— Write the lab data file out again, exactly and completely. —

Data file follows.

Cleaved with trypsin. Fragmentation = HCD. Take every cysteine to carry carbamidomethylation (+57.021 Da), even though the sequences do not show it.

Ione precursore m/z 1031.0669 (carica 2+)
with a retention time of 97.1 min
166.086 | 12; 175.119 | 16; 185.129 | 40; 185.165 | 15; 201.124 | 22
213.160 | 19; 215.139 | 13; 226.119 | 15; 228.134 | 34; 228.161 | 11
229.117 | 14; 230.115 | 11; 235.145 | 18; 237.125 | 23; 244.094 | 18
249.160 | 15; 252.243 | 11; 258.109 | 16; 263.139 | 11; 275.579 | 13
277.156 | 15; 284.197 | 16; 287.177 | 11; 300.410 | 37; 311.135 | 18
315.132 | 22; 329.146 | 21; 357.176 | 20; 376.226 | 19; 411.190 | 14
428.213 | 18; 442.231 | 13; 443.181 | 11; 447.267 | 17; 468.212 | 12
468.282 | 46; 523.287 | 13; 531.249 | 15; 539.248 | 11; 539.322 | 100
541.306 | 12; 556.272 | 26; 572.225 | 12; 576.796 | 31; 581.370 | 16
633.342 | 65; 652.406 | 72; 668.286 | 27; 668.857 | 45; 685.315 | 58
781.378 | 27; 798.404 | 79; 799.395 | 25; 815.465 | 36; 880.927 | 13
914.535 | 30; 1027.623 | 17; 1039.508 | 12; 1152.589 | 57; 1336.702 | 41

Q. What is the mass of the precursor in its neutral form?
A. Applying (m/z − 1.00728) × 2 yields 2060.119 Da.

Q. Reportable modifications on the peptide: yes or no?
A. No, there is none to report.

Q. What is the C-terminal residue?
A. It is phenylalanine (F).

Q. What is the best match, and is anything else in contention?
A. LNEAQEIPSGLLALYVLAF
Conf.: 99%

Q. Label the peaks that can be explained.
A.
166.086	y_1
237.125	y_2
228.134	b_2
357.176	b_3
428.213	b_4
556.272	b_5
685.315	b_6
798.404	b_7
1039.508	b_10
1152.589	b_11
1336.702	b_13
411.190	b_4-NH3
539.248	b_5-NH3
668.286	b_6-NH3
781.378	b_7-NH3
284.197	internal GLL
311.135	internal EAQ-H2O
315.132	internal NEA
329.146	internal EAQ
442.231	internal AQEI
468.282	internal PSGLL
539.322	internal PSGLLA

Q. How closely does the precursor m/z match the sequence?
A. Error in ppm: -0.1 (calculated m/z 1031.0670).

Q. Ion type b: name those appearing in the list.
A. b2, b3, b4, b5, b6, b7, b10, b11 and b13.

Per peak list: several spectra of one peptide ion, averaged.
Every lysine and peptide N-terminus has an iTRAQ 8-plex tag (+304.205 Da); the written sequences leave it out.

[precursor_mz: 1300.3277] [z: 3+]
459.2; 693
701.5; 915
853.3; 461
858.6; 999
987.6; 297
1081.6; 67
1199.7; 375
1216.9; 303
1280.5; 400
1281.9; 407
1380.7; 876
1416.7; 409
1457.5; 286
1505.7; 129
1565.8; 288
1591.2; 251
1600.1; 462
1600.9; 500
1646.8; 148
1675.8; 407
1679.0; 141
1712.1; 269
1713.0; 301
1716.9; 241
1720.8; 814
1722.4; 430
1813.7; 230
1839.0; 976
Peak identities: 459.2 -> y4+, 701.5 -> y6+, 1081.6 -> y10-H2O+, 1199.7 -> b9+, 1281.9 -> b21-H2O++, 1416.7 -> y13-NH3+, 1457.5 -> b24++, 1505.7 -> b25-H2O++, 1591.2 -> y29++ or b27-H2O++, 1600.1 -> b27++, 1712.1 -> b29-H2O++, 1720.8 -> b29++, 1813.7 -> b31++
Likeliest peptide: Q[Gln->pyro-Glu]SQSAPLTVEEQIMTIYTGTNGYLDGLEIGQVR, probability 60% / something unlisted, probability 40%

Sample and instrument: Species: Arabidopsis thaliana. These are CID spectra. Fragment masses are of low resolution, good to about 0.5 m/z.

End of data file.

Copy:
Cleaved with trypsin. Fragmentation = HCD. Take every cysteine to carry carbamidomethylation (+57.021 Da), even though the sequences do not show it.

Ione precursore m/z 1031.0669 (carica 2+)
with a retention time of 97.1 min
166.086 | 12; 175.119 | 16; 185.129 | 40; 185.165 | 15; 201.124 | 22
213.160 | 19; 215.139 | 13; 226.119 | 15; 228.134 | 34; 228.161 | 11
229.117 | 14; 230.115 | 11; 235.145 | 18; 237.125 | 23; 244.094 | 18
249.160 | 15; 252.243 | 11; 258.109 | 16; 263.139 | 11; 275.579 | 13
277.156 | 15; 284.197 | 16; 287.177 | 11; 300.410 | 37; 311.135 | 18
315.132 | 22; 329.146 | 21; 357.176 | 20; 376.226 | 19; 411.190 | 14
428.213 | 18; 442.231 | 13; 443.181 | 11; 447.267 | 17; 468.212 | 12
468.282 | 46; 523.287 | 13; 531.249 | 15; 539.248 | 11; 539.322 | 100
541.306 | 12; 556.272 | 26; 572.225 | 12; 576.796 | 31; 581.370 | 16
633.342 | 65; 652.406 | 72; 668.286 | 27; 668.857 | 45; 685.315 | 58
781.378 | 27; 798.404 | 79; 799.395 | 25; 815.465 | 36; 880.927 | 13
914.535 | 30; 1027.623 | 17; 1039.508 | 12; 1152.589 | 57; 1336.702 | 41

Q. What is the mass of the precursor in its neutral form?
A. Applying (m/z − 1.00728) × 2 yields 2060.119 Da.

Q. Reportable modifications on the peptide: yes or no?
A. No, there is none to report.

Q. What is the C-terminal residue?
A. It is phenylalanine (F).

Q. What is the best match, and is anything else in contention?
A. LNEAQEIPSGLLALYVLAF
Conf.: 99%

Q. Label the peaks that can be explained.
A.
166.086	y_1
237.125	y_2
228.134	b_2
357.176	b_3
428.213	b_4
556.272	b_5
685.315	b_6
798.404	b_7
1039.508	b_10
1152.589	b_11
1336.702	b_13
411.190	b_4-NH3
539.248	b_5-NH3
668.286	b_6-NH3
781.378	b_7-NH3
284.197	internal GLL
311.135	internal EAQ-H2O
315.132	internal NEA
329.146	internal EAQ
442.231	internal AQEI
468.282	internal PSGLL
539.322	internal PSGLLA

Q. How closely does the precursor m/z match the sequence?
A. Error in ppm: -0.1 (calculated m/z 1031.0670).

Q. Ion type b: name those appearing in the list.
A. b2, b3, b4, b5, b6, b7, b10, b11 and b13.

Per peak list: several spectra of one peptide ion, averaged.
Every lysine and peptide N-terminus has an iTRAQ 8-plex tag (+304.205 Da); the written sequences leave it out.

[precursor_mz: 1300.3277] [z: 3+]
459.2; 693
701.5; 915
853.3; 461
858.6; 999
987.6; 297
1081.6; 67
1199.7; 375
1216.9; 303
1280.5; 400
1281.9; 407
1380.7; 876
1416.7; 409
1457.5; 286
1505.7; 129
1565.8; 288
1591.2; 251
1600.1; 462
1600.9; 500
1646.8; 148
1675.8; 407
1679.0; 141
1712.1; 269
1713.0; 301
1716.9; 241
1720.8; 814
1722.4; 430
1813.7; 230
1839.0; 976
Peak identities: 459.2 -> y4+, 701.5 -> y6+, 1081.6 -> y10-H2O+, 1199.7 -> b9+, 1281.9 -> b21-H2O++, 1416.7 -> y13-NH3+, 1457.5 -> b24++, 1505.7 -> b25-H2O++, 1591.2 -> y29++ or b27-H2O++, 1600.1 -> b27++, 1712.1 -> b29-H2O++, 1720.8 -> b29++, 1813.7 -> b31++
Likeliest peptide: Q[Gln->pyro-Glu]SQSAPLTVEEQIMTIYTGTNGYLDGLEIGQVR, probability 60% / something unlisted, probability 40%

Sample and instrument: Species: Arabidopsis thaliana. These are CID spectra. Fragment masses are of low resolution, good to about 0.5 m/z.